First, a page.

the B vector for outer (crust) plates of the cap cancels out (if the wires to "up"/"down" plates are attached at the same (x,z) at (x,y±∆y,z) )

. . . anyway you have a weird ... (up to) a messy structure to deal with

Flat-Coil-Cap.gif
EDIT :: Legend : The blue lines are B vectors for the balancing current of the plate capacitor. The segment of such current - the RP(ink)G(ray) - with it's current density fading towards the plate edges (as and the B vector density) . . . if the coil is apx. at the half-way in between the plates - the B cancels out so ... the *coil current likely won't couple with the "capacitor current" . . . but it* may induce something on the capacitor plates and couple with itself . . . (the wave theory might state something different tough ...)

PS! : why it's mentioned is because usually you set up a parallel mathematical/theoretical model for your experiment to compare/predict the results with/for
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The unmodified 2 series capacitor the transformer is almost equal so the center plate has very small Vpp
As I increase the number of turns of the top half of the secondary winding of the transformer the center plate begins to
increase such that Vpp of A=B+C In this picture the phase difference between A and B is 180 degrees. THD remains 0% ABCD
There is no inductor. When the transformer is set to 10:11:10 these are turns, this gives A. 6.02Vpp B is 118mVpp C. 5.84Vpp
Changing the transformer was done In order to illustrate that the sum of (B+C) = A For anyone following this. The control is 10:10:10 If B=0 then A=C this is for reference in comparing the 4 configurations ABCD where A and C are in phase.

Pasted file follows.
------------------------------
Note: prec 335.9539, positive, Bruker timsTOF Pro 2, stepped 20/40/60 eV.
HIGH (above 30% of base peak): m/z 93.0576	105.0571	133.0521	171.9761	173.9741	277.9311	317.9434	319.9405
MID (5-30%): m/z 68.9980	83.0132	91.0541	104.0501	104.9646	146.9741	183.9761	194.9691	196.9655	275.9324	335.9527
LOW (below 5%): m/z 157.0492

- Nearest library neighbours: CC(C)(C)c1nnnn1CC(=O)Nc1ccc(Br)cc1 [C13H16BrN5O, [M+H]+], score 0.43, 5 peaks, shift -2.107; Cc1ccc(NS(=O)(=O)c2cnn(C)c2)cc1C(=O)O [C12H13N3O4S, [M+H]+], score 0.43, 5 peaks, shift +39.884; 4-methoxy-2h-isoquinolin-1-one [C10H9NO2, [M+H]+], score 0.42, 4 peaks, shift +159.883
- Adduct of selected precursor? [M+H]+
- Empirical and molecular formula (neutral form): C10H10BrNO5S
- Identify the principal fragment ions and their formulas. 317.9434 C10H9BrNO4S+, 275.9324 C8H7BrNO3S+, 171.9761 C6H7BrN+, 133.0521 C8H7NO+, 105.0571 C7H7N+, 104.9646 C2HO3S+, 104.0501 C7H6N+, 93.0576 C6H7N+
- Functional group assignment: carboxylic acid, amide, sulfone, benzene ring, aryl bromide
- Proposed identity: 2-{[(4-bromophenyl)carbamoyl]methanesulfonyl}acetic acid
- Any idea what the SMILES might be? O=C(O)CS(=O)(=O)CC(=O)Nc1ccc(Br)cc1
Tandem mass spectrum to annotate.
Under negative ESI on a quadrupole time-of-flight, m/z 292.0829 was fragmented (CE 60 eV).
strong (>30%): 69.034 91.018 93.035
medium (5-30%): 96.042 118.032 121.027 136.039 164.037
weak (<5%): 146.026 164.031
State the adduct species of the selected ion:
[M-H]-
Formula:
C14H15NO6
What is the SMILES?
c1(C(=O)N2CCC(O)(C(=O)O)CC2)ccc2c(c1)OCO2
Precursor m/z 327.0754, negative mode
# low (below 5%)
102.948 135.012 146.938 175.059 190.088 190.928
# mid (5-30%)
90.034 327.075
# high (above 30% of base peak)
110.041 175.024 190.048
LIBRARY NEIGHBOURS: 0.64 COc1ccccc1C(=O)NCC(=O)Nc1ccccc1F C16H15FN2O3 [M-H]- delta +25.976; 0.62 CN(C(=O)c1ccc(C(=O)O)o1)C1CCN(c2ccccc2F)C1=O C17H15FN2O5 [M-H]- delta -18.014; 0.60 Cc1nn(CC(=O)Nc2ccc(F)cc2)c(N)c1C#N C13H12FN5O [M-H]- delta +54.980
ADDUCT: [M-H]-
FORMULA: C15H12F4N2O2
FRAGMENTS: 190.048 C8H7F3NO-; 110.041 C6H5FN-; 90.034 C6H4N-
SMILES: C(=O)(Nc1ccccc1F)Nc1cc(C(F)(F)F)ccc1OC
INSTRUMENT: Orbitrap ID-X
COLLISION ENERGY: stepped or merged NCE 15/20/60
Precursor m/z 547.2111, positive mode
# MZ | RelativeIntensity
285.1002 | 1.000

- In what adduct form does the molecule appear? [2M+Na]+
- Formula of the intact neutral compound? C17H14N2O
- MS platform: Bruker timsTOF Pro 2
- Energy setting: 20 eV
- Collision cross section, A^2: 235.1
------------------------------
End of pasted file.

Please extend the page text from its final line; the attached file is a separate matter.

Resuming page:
capacitor the control.JPG
 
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Thread Starter

Sir Kit

Joined Feb 29, 2012
54
A sidenote for folks listening in, Sparky has assigned A, B abd C to the three plates respectively. It is not the same as the A,B,C, D labelled diagrams in my OP.. And he is using a split secondary which does not occur in my diagrams A, B and C which showg a PA transformer. As I understand, this puts the plates (A and C) out of phase, with the coil being a kind of neutral center.

Correct me if I am wrong but it appears that the transformer's AC output effectively doubles the input frequency with respect to the coil. IOW each plate experiences one upward and one downward swing per cycle.

I look forward to Sparky's findings on the other configurations that do not use a split secondary. In particular, B where the coil has a series resistor on its return. Thanks to everyone for their continuing input.